LaNae Valentine sets a high standard for BYU women as the director of the Women’s Services and Resources Office.
“Just from watching her … (I learned) that you can be beautiful and have a career that’s really satisfying, without a husband,” said Connie Burt, a single student mother whom Valentine helped.
Valentine is also single. She helped Burt get a scholarship to pursue an education after Burt’s divorce.
Valentine is the director and a counselor for BYU Women’s Services and Resources. She is the only full-time employee and influences an estimated 5,000 students annually.
Valentine has a teddy bear in her office to comfort women who come for counseling. Women’s Services office manager Pam Smith said Valentine’s happiness permeates to her clients.
“I see people go in and out (of Valentine’s office) and the difference that their countenance shows,” Smith said.
Valentine’s coworkers describe her as sweet and humble; she describes herself as fun-loving and determined. Valentine may have a teddy bear in her office, but she does not hesitate to throw her bike in the back of her car for an adventure.
“I love riding in the canyons in the autumn,” Valentine said. “My favorite part about cycling is the sociality with the other cyclists and riding down hills and … with a tailwind.”
Valentine has cycled 111 miles around Utah Lake several times. She has cycled the Alpine Loop and ridden through Rhode Island.
Her childhood experiences and education molded Valentine into an exemplary woman and effective director for Women’s Services.
Valentine grew up in a small town in the mountains of Southern Colorado as the youngest among five older brothers. Her kindergarten, elementary, junior high and high schools were all in one building, with 25 students in her graduating class.
She said her mother was an amazing cook a great pie and candy maker. “I have many fond memories of my family sitting around the dinner table,” Valentine said. “I find food to be a source of comfort.”
Valentine’s mission in southern Belgium and northern France added to her relationship with food. She loved the French’s “love affair with food.”
Those experiences shaped Valentine’s concern for women with eating disorders. She learned that food was often connected with love and other emotions.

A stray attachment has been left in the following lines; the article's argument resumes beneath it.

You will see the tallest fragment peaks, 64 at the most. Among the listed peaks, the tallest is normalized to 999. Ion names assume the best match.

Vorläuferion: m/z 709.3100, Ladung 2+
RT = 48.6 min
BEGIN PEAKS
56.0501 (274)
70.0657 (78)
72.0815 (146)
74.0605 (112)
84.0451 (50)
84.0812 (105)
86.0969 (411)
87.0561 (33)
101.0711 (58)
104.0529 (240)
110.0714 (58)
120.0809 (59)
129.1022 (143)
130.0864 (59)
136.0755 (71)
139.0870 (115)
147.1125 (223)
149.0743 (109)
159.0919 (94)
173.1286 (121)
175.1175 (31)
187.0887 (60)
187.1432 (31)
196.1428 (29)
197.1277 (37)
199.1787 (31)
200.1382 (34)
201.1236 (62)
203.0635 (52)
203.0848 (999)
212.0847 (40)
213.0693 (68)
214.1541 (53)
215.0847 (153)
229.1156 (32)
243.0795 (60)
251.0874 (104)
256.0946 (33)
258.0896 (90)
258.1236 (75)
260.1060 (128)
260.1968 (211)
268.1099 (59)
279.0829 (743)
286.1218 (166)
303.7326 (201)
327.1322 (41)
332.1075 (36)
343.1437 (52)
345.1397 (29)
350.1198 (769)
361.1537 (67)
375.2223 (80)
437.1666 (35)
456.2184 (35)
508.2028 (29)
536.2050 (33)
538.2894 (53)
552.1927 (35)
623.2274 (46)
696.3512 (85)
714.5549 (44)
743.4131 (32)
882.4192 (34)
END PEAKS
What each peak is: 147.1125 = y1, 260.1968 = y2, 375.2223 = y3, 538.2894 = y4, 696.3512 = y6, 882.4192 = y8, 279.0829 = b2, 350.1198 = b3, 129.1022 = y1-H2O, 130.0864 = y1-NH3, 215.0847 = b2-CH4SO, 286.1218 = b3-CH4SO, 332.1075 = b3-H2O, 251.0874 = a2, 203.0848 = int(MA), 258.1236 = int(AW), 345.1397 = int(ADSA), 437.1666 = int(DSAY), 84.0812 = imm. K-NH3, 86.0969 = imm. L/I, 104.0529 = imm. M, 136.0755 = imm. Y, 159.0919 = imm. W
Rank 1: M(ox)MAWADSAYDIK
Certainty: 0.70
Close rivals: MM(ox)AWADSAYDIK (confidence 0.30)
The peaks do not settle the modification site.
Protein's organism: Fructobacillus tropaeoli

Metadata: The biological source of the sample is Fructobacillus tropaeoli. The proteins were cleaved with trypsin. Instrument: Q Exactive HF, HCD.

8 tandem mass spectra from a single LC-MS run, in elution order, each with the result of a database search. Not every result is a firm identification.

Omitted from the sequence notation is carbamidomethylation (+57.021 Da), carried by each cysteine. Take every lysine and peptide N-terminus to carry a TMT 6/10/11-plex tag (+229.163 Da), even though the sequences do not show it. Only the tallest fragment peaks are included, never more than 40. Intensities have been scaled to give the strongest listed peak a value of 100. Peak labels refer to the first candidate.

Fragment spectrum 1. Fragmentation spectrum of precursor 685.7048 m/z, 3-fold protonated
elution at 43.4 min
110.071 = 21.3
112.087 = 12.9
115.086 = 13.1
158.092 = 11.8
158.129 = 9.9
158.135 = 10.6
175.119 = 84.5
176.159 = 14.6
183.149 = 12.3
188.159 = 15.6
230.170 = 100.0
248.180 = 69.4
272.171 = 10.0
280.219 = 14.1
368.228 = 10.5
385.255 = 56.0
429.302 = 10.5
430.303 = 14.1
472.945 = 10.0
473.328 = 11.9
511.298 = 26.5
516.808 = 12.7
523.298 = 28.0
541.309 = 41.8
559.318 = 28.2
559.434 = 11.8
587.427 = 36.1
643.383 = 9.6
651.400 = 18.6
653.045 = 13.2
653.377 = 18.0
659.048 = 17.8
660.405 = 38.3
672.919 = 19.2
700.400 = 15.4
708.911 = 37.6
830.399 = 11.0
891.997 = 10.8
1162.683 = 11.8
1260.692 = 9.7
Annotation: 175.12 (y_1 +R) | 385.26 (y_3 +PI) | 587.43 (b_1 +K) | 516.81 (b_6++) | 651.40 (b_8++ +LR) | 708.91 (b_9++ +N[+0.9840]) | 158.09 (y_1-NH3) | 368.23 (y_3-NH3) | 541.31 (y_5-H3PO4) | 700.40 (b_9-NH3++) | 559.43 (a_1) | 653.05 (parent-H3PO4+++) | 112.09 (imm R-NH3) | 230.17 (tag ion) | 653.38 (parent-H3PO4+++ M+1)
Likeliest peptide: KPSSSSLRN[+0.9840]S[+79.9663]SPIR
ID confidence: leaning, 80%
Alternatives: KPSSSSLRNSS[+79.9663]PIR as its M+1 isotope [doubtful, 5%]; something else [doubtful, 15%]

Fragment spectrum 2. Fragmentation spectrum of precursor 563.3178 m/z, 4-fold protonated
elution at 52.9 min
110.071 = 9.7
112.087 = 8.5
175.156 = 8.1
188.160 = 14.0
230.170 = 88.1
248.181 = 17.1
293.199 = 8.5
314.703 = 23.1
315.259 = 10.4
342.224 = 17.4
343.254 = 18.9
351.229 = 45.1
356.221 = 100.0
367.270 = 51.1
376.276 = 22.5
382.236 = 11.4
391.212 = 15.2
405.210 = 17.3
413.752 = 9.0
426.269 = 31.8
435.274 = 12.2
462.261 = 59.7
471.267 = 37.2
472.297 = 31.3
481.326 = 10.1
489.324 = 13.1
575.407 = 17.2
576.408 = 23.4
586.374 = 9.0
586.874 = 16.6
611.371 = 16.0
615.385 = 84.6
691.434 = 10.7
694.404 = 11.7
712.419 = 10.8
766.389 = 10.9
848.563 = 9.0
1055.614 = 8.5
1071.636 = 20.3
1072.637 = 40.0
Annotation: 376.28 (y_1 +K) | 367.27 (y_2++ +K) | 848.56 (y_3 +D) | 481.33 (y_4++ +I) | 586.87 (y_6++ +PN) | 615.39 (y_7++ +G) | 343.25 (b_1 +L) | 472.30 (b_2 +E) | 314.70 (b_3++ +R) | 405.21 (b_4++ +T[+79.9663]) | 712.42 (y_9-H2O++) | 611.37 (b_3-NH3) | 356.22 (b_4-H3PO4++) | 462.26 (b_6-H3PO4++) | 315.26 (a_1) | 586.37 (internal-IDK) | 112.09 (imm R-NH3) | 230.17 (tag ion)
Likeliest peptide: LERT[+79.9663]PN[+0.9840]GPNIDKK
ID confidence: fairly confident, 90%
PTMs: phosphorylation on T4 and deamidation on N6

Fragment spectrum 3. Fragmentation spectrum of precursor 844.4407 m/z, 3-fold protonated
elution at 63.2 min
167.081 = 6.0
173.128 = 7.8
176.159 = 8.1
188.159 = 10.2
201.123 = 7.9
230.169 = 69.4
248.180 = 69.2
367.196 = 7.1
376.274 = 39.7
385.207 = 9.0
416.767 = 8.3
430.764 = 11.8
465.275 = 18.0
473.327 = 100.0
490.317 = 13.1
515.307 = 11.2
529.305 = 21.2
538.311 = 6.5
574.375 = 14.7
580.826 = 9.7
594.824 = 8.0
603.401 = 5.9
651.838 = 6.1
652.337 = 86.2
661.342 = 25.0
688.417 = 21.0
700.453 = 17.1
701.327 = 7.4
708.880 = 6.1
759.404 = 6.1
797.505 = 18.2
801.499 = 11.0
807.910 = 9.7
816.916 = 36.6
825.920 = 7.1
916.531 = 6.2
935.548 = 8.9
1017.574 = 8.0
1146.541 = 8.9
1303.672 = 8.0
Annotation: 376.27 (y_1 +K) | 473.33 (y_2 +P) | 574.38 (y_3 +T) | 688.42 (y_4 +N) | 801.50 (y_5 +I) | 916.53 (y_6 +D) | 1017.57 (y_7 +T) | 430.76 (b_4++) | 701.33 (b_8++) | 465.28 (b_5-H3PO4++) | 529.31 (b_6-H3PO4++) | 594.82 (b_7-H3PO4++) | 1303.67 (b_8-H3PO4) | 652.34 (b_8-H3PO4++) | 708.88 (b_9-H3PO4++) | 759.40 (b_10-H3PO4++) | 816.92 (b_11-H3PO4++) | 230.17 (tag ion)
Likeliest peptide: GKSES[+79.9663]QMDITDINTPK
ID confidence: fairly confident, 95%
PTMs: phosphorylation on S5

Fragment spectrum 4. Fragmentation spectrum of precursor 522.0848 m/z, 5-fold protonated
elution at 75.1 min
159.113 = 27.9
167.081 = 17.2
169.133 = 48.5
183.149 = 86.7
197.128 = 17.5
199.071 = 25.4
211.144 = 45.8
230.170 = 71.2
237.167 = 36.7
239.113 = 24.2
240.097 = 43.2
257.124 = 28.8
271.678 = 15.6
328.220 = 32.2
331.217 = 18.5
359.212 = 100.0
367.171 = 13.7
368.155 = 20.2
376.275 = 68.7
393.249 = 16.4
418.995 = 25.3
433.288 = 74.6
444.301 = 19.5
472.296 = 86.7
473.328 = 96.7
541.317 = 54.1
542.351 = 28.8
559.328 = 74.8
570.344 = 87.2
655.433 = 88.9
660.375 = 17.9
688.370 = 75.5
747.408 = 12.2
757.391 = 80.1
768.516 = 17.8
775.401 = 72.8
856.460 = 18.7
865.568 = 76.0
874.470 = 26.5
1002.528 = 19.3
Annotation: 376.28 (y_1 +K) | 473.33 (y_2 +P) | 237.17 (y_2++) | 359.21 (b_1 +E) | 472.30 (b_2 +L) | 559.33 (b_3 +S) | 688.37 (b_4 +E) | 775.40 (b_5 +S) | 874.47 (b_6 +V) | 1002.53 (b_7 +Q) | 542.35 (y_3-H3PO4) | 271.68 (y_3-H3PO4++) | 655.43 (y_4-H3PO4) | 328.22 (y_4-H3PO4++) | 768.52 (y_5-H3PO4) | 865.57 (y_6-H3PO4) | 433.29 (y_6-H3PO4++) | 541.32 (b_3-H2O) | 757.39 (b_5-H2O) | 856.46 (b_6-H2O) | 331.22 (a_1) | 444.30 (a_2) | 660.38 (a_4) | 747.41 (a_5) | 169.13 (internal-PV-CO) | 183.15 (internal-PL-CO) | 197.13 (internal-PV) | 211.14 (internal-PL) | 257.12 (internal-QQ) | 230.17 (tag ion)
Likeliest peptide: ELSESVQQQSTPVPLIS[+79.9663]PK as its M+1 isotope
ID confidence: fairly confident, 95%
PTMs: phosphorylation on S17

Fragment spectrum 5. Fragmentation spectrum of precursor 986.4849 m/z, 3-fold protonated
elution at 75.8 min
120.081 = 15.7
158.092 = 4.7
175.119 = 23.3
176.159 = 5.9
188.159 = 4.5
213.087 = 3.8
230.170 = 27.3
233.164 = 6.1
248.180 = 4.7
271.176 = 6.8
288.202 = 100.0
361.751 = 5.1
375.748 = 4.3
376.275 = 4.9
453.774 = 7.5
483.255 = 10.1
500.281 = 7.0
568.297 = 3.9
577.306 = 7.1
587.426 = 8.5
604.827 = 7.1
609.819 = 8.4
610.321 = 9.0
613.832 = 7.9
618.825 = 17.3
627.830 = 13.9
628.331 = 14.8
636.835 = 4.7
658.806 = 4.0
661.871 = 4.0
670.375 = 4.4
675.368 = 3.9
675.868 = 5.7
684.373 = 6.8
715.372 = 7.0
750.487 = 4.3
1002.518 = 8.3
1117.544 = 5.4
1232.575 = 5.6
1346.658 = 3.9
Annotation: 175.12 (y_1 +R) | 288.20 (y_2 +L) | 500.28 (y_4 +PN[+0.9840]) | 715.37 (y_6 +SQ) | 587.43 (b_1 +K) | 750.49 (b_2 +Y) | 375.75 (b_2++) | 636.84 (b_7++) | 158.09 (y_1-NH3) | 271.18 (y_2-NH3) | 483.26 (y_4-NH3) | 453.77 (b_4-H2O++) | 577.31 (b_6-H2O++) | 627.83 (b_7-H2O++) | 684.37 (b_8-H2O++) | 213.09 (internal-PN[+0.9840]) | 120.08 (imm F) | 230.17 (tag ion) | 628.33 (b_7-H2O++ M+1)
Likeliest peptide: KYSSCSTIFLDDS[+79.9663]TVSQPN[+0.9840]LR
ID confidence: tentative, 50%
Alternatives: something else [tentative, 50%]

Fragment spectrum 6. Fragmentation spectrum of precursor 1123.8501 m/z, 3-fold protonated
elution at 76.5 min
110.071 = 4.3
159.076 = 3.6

Valentine earned her bachelor’s degree from BYU and her master’s from University of Utah in health education. She returned to BYU for her doctorate in marriage and family therapy.
She taught at North Dakota State and Colorado State universities and returned to BYU as an adjunct professor. She worked at Utah Valley Medical Center’s psychiatry and counseling clinic, where she specialized in women’s issues since she was the only female therapist.
She was once asked to speak about boundary-setting to a group of abused women in Utah Valley. She presumed there would be about 15 women and was shocked when she ended up speaking to about six times as many victims.
“I was astounded at the number of women (in abuse situations), just here in the Utah Valley, and most of them LDS … It was an eye-opener as to what goes on, maybe more than we’d like to admit,” Valentine said.
In 1998 a friend who worked in BYU Student Life recruited Valentine to be the second Women’s Services director. For the past 16 years Valentine has put her heart and soul into making Women’s Services what it is today.
“She’s given her personality to BYU,” Burt said. “If you look at the women’s center, the way it’s decorated or organized, the types of T-shirts, the types of events … everything looks like her.”